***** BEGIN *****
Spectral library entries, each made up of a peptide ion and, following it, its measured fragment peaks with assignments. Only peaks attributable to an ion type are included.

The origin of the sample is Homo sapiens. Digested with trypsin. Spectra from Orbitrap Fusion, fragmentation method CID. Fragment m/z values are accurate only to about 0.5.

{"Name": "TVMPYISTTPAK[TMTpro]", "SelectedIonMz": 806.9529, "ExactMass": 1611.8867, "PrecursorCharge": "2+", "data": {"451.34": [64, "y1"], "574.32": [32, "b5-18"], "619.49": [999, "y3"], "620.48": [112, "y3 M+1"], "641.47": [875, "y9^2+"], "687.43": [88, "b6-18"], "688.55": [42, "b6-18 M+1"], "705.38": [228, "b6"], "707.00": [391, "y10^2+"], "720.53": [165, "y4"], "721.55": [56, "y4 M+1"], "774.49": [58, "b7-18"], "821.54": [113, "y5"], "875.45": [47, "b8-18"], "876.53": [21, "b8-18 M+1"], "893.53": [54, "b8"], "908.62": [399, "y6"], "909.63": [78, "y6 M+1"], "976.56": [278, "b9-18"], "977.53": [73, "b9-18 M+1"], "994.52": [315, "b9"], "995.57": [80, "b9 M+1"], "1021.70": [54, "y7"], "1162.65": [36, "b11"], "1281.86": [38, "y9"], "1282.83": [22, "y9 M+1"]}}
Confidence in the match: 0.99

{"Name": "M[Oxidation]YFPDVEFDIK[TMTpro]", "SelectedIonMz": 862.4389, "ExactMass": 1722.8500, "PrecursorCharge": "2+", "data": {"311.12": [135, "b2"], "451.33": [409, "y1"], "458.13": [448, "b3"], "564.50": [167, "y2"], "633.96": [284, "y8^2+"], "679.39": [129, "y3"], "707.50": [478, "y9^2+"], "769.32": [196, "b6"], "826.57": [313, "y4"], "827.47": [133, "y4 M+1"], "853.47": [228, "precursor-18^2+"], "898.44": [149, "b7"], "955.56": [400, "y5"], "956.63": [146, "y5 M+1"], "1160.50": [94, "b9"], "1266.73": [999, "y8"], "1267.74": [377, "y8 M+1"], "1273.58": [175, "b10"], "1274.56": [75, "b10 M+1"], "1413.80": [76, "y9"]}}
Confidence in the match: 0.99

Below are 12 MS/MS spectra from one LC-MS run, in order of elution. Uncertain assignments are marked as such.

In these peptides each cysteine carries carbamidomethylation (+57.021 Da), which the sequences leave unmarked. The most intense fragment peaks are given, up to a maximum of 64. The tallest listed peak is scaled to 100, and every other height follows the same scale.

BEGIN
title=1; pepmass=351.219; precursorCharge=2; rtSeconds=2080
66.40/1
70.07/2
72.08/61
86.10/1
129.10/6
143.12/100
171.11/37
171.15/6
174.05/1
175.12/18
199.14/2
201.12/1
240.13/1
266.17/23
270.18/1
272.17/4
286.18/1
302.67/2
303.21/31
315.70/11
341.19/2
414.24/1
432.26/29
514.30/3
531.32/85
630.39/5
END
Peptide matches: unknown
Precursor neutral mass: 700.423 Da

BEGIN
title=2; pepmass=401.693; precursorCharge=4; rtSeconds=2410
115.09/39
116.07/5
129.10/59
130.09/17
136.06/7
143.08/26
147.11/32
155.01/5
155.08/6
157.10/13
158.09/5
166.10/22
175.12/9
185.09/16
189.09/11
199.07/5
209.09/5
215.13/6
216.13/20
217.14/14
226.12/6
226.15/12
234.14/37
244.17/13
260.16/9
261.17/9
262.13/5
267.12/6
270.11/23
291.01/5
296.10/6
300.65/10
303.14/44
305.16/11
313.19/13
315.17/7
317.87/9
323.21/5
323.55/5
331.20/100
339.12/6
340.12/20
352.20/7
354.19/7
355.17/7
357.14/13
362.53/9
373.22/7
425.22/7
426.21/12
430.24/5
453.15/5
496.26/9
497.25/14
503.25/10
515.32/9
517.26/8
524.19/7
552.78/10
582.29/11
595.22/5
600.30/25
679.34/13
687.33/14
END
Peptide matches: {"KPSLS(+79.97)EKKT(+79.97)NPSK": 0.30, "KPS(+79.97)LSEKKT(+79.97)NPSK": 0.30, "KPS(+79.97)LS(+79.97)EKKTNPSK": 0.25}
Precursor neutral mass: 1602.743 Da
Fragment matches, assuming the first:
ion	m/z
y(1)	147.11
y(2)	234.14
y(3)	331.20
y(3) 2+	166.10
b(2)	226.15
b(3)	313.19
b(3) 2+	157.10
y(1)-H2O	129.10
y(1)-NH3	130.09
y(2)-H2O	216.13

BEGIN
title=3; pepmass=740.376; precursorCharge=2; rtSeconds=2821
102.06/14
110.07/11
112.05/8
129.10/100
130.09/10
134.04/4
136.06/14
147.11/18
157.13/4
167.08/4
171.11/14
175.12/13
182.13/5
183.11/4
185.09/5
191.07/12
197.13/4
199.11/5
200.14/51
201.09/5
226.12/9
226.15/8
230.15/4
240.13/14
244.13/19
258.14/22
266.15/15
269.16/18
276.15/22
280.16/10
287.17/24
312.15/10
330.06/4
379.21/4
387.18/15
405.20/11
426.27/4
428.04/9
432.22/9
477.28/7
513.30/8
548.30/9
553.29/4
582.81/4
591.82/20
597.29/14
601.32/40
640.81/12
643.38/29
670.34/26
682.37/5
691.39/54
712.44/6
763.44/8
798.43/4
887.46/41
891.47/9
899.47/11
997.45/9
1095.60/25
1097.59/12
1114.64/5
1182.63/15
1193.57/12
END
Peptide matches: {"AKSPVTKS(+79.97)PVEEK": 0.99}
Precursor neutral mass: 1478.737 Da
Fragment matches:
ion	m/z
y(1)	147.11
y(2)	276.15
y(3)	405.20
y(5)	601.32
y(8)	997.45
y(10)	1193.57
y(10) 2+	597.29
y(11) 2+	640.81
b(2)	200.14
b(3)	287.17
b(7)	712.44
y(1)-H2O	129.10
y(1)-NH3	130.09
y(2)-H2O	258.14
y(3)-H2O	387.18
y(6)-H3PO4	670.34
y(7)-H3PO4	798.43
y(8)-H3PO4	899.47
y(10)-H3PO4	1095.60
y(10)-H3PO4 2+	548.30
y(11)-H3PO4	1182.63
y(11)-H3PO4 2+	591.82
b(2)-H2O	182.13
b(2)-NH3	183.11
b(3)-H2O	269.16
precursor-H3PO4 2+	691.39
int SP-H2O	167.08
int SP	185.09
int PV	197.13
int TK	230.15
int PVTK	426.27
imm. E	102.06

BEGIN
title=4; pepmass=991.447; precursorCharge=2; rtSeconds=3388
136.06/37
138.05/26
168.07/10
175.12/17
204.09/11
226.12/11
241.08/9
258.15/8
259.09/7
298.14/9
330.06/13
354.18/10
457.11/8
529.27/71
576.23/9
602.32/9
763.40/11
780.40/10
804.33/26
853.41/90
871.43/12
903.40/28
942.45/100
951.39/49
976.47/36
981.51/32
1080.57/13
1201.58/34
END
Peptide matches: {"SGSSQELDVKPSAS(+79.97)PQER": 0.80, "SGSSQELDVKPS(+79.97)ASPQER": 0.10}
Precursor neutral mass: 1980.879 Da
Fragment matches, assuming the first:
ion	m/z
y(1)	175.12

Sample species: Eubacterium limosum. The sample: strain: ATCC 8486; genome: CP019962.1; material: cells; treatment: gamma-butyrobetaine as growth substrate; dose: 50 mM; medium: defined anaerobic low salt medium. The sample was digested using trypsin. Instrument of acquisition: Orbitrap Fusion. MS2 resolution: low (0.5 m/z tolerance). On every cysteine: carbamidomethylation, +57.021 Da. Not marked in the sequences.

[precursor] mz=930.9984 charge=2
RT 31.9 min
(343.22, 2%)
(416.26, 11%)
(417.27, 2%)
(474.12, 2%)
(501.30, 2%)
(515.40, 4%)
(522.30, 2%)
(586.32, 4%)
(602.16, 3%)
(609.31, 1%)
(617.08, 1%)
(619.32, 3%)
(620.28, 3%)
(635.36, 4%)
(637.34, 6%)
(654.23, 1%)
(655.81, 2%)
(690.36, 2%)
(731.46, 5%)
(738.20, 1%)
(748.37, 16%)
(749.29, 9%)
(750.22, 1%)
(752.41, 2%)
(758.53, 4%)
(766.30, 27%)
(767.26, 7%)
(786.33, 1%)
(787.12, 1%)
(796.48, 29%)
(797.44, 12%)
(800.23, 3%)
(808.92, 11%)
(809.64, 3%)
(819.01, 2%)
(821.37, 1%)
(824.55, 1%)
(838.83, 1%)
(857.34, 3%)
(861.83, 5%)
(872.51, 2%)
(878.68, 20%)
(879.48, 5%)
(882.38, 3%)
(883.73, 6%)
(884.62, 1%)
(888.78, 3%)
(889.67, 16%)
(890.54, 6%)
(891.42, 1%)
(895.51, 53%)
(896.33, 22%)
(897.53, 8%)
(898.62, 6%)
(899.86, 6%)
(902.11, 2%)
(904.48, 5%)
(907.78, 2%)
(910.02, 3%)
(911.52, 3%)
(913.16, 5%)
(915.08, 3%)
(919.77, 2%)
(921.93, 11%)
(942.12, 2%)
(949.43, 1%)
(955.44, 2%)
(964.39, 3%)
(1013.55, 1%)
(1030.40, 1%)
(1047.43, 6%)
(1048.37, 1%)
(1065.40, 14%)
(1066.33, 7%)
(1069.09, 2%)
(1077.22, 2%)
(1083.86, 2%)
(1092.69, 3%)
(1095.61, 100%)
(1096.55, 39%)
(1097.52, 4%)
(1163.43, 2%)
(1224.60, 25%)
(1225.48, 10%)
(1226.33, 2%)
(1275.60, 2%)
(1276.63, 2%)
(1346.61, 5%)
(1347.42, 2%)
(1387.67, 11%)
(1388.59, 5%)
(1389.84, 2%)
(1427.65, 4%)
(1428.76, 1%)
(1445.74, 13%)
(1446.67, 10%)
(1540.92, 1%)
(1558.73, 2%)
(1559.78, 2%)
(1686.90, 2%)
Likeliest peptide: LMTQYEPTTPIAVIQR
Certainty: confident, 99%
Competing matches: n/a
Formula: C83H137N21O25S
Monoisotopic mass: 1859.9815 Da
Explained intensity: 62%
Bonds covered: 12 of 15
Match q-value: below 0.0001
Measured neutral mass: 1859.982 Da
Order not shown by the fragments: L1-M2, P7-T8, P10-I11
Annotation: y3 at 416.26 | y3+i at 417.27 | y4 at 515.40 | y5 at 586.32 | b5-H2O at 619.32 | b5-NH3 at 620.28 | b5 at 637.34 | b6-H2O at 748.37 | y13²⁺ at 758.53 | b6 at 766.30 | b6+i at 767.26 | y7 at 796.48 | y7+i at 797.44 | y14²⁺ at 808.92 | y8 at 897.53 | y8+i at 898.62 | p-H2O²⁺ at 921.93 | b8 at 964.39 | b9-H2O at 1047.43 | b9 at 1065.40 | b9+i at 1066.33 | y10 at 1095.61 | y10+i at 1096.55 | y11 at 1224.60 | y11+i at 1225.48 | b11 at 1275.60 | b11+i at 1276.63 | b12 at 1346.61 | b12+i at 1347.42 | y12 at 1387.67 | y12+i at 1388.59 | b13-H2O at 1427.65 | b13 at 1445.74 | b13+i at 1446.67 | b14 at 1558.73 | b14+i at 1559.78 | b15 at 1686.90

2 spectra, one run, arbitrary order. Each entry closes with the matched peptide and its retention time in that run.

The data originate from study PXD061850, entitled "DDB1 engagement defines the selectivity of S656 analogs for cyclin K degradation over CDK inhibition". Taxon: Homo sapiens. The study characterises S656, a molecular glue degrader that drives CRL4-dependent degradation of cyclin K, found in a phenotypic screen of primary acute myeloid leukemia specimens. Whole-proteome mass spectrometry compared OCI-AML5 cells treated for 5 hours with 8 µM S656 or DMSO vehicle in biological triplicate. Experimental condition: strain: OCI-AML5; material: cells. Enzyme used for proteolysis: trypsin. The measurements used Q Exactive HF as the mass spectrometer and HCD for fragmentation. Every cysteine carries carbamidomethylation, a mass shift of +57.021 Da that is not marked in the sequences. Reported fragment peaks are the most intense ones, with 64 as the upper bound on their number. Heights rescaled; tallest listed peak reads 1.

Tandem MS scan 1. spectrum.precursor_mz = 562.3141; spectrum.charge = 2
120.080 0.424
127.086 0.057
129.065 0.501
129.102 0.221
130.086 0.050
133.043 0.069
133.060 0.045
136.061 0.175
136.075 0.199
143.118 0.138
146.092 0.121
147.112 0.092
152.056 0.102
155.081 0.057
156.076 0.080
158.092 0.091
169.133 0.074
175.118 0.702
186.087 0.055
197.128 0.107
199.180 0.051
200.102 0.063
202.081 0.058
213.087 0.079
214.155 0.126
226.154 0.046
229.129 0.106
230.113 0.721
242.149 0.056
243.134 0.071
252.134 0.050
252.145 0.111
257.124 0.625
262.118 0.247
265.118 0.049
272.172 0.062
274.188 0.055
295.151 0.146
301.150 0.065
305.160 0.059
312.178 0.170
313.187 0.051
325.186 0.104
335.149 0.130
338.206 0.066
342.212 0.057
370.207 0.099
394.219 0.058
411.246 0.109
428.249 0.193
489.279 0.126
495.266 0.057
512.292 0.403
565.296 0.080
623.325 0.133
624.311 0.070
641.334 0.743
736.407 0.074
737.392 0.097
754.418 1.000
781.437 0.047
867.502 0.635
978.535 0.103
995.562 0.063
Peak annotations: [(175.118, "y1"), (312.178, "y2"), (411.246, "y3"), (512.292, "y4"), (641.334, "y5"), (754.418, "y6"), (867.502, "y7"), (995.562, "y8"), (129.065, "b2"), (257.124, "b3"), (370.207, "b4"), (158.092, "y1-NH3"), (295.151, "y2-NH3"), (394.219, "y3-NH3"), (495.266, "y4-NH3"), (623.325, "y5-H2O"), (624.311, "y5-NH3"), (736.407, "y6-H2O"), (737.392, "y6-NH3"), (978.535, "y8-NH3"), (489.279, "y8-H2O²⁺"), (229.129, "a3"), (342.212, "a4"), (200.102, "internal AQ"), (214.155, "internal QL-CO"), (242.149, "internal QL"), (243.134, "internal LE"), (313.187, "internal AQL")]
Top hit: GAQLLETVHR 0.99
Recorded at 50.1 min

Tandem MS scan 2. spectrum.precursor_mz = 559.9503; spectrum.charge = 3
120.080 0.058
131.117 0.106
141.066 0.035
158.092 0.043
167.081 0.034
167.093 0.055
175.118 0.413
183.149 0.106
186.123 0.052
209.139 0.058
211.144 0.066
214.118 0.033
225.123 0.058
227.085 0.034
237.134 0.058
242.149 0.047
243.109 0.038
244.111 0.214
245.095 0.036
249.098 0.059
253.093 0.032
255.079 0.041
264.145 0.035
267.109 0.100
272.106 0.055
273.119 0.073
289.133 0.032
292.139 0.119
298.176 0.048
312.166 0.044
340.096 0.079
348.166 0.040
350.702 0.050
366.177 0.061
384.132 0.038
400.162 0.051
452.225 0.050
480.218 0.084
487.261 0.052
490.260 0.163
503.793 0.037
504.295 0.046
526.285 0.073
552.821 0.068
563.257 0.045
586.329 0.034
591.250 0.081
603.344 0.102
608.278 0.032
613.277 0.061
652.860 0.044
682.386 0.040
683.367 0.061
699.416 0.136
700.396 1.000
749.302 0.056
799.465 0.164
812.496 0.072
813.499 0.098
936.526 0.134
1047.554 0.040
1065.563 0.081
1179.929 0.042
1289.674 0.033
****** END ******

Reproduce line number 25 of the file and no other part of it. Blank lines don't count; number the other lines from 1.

270.18/1